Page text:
ORLANDO, Fla. — With over 350 players on 22 teams gathered in one city and at one theme park that’s been magically transformed into one basketball ecosystem, everyone’s asking one question today:
How did we get here?
The orange basketball has taken its share of strange bounces throughout the 74-season history of the NBA, none loopier than the series of ricochets that began last fall and will continue into this fall. The crowning of the next NBA champion, therefore, will elicit a pair of celebrations — one of joy for the victors, one of relief for the league’s improbable journey.
The restart of the 2019-20 season, which endured a four-month pause caused by coronavirus, will officially launch Thursday evening inside a pair of small gyms at Walt Disney’s Wide World of Sports. Normally occupied by youth sports teams that flock to Disney in summertime, they’ve been tricked out to specifically meet the new requirements for a new world and what the NBA is marketing as a Whole New Game.
And so, sometime in early October, the Larry O’Brien Trophy will be hoisted in a place without fans, little fanfare and by players who’ll be excused for violating the social distance rule in order to give each other much-needed hugs.
“I’m excited about giving the world something to be excited about,” Rockets star James Harden said. “Just some joy and something to look forward to.”
If the end-game seems complicated, the starting line was rather mundane back in late September, shortly after training camps started.
‘A difficult year’
Amazingly, what passed for “news” then was a short-lived rap feud between Blazers star Damian Lillard and retired Hall of Famer Shaquille O’Neal. Imagine if the only wreckage in the 2019-20 season was confined to lyrics and a diss track.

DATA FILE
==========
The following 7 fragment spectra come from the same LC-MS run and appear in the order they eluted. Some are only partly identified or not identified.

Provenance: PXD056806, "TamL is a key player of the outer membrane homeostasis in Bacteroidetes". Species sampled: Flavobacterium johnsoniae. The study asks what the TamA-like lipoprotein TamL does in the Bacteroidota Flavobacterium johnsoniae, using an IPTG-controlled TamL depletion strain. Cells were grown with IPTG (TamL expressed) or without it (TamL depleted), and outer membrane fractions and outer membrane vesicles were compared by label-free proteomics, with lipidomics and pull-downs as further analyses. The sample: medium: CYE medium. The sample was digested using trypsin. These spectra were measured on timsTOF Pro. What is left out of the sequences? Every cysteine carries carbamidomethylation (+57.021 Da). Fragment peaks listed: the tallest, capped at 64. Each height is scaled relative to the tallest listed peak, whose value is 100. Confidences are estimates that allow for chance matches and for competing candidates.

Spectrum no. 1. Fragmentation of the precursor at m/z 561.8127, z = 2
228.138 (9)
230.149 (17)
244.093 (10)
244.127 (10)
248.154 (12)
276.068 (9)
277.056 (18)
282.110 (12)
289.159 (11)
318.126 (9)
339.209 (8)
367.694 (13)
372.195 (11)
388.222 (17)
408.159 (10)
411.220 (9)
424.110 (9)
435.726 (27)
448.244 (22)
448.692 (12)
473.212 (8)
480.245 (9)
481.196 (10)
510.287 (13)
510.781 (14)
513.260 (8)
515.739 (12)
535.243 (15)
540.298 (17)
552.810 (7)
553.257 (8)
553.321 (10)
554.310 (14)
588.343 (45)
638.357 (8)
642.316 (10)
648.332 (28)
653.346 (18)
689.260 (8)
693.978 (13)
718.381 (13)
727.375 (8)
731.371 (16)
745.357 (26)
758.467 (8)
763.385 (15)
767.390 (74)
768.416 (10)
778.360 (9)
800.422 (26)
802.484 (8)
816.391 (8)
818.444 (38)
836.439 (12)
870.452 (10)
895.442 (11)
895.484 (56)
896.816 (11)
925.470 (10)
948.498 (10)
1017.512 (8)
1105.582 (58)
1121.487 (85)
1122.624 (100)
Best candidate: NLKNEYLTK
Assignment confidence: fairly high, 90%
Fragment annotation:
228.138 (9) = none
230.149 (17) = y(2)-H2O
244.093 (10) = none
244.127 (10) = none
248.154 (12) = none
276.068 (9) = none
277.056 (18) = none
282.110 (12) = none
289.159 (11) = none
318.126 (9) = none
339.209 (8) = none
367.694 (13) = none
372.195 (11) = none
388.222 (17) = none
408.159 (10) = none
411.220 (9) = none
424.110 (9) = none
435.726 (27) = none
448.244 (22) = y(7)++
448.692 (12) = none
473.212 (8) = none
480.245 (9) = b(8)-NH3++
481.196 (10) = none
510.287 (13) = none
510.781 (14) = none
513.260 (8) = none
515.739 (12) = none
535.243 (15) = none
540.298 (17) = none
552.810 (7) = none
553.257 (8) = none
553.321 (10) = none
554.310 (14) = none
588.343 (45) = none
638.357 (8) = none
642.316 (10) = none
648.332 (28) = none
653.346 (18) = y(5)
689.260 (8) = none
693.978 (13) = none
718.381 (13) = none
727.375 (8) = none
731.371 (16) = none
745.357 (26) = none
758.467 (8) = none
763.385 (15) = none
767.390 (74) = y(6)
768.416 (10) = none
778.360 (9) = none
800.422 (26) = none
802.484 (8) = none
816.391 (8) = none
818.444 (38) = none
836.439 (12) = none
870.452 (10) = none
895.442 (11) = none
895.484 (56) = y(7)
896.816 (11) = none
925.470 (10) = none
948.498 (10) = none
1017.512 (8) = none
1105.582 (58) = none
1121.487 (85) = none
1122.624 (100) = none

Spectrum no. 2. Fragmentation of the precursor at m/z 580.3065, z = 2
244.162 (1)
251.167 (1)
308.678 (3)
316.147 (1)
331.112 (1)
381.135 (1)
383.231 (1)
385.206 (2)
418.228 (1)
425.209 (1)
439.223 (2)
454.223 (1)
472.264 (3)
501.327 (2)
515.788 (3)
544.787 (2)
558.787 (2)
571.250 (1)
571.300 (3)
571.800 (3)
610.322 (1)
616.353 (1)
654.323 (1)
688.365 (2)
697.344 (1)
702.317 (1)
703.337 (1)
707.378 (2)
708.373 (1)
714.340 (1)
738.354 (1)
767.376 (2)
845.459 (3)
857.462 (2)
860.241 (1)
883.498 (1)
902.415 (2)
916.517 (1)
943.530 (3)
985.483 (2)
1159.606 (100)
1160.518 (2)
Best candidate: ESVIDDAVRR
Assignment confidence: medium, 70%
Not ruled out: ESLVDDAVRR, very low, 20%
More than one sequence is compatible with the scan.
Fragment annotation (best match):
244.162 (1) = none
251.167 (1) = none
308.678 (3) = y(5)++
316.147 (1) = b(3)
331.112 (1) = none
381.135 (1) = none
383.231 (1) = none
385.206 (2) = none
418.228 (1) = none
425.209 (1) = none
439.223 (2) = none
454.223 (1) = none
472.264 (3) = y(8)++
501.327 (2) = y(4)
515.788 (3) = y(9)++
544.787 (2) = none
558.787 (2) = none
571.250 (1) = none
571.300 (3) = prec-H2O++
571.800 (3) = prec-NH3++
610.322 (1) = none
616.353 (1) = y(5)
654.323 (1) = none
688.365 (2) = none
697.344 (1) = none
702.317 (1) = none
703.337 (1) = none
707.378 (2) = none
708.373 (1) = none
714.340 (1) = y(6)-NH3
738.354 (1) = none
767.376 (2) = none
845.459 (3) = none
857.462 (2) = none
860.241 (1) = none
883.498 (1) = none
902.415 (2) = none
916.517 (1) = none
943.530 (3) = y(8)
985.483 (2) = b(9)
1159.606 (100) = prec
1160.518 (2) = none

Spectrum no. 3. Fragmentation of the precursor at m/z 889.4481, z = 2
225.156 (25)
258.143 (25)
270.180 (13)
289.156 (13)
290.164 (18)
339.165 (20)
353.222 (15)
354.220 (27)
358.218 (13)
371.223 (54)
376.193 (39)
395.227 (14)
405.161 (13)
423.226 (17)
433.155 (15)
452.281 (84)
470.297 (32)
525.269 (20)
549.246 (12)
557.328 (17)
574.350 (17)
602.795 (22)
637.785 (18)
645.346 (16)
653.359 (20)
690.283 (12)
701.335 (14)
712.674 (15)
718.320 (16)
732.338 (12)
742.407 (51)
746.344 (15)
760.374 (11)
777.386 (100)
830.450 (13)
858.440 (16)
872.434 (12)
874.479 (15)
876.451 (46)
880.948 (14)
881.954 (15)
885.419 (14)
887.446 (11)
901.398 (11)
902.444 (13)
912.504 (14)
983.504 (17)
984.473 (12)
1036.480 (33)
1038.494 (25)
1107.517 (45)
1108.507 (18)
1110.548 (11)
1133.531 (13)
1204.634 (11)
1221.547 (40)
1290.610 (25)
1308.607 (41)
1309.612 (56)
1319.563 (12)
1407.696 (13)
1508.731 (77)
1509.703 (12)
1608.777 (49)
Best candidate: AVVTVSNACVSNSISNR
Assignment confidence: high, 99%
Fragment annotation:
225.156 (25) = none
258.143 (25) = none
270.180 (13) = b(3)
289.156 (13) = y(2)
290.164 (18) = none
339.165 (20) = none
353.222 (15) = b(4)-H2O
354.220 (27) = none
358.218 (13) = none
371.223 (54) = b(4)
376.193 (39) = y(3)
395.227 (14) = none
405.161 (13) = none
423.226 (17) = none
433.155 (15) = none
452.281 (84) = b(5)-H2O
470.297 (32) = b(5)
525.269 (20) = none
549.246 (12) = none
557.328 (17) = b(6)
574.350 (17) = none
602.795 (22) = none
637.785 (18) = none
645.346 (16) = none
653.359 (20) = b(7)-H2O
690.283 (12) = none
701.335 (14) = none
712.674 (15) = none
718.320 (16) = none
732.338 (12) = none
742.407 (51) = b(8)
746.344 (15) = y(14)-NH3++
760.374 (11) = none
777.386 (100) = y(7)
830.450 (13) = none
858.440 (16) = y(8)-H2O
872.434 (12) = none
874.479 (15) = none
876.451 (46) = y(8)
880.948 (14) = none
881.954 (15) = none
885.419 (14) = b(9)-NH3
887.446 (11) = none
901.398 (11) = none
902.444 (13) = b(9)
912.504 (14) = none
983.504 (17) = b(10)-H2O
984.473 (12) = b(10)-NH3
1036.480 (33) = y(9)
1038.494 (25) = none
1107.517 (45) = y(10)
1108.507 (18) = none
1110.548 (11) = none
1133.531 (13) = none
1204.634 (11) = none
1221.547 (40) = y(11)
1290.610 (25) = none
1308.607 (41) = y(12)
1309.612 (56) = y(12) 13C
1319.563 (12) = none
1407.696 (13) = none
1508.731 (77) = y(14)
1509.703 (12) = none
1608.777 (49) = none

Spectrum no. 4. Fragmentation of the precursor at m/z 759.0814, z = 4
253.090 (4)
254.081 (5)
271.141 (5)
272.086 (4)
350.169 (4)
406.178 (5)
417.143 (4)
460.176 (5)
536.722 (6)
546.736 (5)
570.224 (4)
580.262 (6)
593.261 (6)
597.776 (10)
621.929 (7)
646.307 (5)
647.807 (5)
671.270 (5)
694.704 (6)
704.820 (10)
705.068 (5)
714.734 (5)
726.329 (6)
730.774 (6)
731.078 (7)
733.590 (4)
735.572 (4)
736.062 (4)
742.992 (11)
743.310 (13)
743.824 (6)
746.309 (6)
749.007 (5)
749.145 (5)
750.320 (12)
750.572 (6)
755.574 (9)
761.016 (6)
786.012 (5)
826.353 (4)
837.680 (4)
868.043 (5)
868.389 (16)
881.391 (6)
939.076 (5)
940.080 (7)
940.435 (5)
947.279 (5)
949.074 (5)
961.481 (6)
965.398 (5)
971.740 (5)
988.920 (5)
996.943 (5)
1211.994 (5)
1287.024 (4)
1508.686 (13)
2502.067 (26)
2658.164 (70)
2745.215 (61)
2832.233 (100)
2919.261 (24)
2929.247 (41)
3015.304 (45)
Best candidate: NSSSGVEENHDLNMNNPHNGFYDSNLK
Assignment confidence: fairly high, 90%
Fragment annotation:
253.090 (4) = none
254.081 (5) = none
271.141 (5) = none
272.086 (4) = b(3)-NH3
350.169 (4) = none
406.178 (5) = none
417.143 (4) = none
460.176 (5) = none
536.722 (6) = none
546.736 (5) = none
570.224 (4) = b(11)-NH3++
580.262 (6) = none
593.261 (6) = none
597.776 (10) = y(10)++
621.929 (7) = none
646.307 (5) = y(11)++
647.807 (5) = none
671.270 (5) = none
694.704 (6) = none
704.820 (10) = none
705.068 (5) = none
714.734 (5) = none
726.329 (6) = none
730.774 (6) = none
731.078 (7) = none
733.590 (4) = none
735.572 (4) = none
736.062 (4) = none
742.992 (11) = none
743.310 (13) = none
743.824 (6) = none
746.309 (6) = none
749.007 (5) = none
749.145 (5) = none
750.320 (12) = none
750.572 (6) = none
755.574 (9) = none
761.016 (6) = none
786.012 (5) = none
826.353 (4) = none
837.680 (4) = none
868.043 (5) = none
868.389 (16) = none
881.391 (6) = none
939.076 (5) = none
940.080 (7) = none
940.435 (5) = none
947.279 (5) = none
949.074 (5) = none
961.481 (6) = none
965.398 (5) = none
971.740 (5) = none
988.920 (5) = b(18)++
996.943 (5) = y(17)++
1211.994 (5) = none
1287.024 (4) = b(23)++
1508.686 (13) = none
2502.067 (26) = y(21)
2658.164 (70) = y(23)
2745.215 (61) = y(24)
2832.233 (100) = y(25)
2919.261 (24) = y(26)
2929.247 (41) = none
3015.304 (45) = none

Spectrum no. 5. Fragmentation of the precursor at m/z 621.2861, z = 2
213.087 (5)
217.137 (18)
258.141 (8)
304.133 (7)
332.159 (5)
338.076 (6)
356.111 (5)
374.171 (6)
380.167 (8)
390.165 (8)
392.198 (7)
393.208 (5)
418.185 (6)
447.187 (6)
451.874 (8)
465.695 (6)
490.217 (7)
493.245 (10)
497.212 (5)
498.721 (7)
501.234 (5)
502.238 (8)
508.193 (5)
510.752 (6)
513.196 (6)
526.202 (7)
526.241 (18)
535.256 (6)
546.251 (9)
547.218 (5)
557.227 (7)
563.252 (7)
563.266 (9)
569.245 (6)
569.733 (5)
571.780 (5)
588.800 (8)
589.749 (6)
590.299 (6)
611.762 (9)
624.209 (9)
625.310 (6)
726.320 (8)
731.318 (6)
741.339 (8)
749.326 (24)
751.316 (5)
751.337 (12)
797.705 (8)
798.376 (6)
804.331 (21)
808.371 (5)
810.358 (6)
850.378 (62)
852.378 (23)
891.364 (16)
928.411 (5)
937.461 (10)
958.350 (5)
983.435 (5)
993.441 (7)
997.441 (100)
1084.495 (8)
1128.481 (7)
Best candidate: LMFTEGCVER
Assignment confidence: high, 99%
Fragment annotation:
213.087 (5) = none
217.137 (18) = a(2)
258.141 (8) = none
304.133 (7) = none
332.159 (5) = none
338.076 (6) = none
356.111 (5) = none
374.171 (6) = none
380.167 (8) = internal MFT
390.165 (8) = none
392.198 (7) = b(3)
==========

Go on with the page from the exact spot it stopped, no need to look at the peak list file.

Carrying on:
Instead, drama and headlines only intensified from there. The league found itself in a social bind when Rockets general manager Daryl Morey tweeted support for Hong Kong while his team and others toured China for exhibition games. Because the NBA and a handful of stars have business ties with China, commissioner Adam Silver had to stomp brush fires while also toeing the line for free speech, which is encouraged within the NBA. Silver later admitted the entire episode cost the NBA hundreds of millions in revenue and placed future China trips and business dealings in jeopardy.
And that was only the start of a big money drip.
When the season began, it did so without a precocious and much-celebrated No. 1 draft pick. Zion Williamson had arthroscopic surgery on his right knee and skipped the first three months, denying the NBA and its TV partners a rookie whose sizzle didn’t arrive until he made his debut in mid-January, better late than never.
Other injuries combined to thwart a fully functional league: Stephen Curry, Paul George, Joel Embiid, Kyrie Irving, Blake Griffin and also Kevin Durant and Klay Thompson, both done for the season following surgery last summer.
MORE ON THIS STORY:https://www.nba.com/article/2020/07/30/nba-restart-2019-20